Car Tech's guide to using your Android phone in the car
Looking for tips on safely using your Android phone with your car's stereo? CNET has you covered.
Editor's note, December 24, 2014: This article has been updated to reflect further information about Android Auto.
As a CNET reader with a healthy addiction to technology, you likely already know why a phone and the apps it's powered by can be useful in the car. Your phone is a hub for your audio and entertainment, GPS navigation, and communications with your friends, family, and social circles. You've got your apps for streaming music and podcasts from the Web, apps for picking a place to eat or finding the lowest fuel prices around, and your hands-free calls of course. Or, because phones are such personal devices, your handset may bring only a few of these things to your driving experience.
You're in charge of why you'd want to use your Android phone in the car. The tricky part is figuring out how to do it and how to do it safely. Read on.
Tried, true: The analog auxiliary input
For drivers of older cars or vehicles with more basic car stereos, the humble analog auxiliary audio input (3.5mm TRS) is the next best bet. You'll connect to this simple audio connection with an audio patch cable that plugs into your phone's headphone jack.
The auxiliary input's simplicity makes it the easiest to set up and, possibly, the most future-proof of phone-to-car connection methods. However, this connection is a dumb input, lacking bidirectional communication, so there's no way to control your phone with the car's stereo. If you want to, for example, change songs, then you'll need to interact with your Android phone, which can be less than ideal in a driving situation.
Your best bet: Bluetooth
For most of the Android operating system's lifetime, Bluetooth's Advanced Audio Distribution Profile (A2DP) has easily been your best bet for piping audio from an Android phone through the speakers of most newer-model vehicles. This is especially true if you're already making the Bluetooth wireless connection for the Hands-free Profile (HFP) for voice calls -- using A2DP kills two birds with one stone. Bluetooth A2DP will send any audio that your phone outputs wirelessly, including turn-by-turn directions, if you happen to be navigating. More often than not, A2DP-connected stereos will also display artist and title data for the currently playing song and almost always include shortcuts (either onscreen or accessible by steering-wheel buttons) for Play, Pause, and Skip.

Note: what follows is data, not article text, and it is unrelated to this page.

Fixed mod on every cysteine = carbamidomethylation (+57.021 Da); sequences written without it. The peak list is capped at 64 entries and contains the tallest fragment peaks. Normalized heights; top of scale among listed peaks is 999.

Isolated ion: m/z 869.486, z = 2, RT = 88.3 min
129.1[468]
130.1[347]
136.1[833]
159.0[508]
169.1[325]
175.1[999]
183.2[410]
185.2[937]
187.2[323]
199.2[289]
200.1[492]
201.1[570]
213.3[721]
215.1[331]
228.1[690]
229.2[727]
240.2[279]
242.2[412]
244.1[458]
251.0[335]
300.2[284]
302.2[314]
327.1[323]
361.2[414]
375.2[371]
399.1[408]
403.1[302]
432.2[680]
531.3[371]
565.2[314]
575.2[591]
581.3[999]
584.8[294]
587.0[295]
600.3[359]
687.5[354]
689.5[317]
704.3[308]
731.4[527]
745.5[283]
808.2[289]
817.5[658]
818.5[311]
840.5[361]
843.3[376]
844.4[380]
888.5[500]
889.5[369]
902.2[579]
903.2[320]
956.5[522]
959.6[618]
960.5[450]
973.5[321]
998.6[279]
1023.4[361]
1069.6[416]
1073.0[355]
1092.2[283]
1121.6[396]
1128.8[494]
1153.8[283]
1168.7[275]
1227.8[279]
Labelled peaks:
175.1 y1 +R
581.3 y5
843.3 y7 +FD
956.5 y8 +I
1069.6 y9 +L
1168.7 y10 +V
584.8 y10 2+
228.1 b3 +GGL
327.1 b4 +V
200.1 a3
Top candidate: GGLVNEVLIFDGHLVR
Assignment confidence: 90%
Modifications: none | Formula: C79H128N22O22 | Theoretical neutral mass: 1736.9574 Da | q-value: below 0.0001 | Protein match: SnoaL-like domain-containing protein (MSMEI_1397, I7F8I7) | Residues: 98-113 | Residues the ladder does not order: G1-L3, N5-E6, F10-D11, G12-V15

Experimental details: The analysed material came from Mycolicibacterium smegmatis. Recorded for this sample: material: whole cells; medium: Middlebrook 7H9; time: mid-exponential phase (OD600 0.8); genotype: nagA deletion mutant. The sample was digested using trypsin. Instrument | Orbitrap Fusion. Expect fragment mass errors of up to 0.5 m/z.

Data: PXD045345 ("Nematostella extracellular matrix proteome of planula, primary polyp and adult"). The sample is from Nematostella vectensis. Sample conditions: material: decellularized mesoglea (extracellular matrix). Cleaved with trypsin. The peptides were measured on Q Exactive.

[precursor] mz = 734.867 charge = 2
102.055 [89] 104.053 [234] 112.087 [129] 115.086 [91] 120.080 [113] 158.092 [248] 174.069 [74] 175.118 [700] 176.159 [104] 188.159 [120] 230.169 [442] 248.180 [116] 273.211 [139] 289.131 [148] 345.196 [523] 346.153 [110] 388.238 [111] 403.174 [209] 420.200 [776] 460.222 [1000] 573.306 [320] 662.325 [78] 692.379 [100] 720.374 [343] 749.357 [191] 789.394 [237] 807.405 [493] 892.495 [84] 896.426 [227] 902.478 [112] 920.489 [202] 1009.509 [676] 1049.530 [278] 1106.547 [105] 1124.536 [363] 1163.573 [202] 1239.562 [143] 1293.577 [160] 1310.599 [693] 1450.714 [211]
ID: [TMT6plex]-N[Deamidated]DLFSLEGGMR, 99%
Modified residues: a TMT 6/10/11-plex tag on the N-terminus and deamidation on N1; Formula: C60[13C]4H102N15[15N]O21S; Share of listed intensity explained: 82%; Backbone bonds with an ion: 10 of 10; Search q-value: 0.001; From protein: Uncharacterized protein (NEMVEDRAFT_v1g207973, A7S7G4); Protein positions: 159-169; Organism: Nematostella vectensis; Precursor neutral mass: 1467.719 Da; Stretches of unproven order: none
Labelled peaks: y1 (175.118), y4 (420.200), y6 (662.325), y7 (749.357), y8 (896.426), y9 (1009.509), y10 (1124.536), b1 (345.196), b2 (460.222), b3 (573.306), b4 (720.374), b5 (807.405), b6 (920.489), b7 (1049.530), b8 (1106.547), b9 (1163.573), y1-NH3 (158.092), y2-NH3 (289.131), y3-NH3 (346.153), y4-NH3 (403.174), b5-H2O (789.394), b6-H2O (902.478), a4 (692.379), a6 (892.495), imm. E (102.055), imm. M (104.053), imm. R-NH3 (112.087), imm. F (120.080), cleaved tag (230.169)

Bluetooth-to-stereo audio streaming does have one minor drawback. When you make the wireless connection, your phone and the receiver must negotiate the audio quality at which the music will be streamed. While there is startlingly little information published about how this process works and what specific bit rates and compression algorithms are used, suffice it to say that the audio quality is always less than audiophile-level. What's more, some phones sound better than others, even within the same brand, and there's no guarantee that a phone that sounds good with a Honda stereo will sound just as good with a BMW's, for example.
Fortunately, the audio quality that I've observed when Bluetooth streaming has improved significantly over the last few years. With all but the top-tier premium audio systems, most listeners probably won't notice, but for those connecting older phones or older stereos, it bears mentioning.
If your car stereo and phone both support pairing for audio streaming, then it should happen automatically when you pair for hands-free calling. Pop into your phone's Wireless settings and locate the Bluetooth menu. Make sure that your phone's Bluetooth is set to On and, following the instructions that came with your car, place the car stereo into its pairing mode.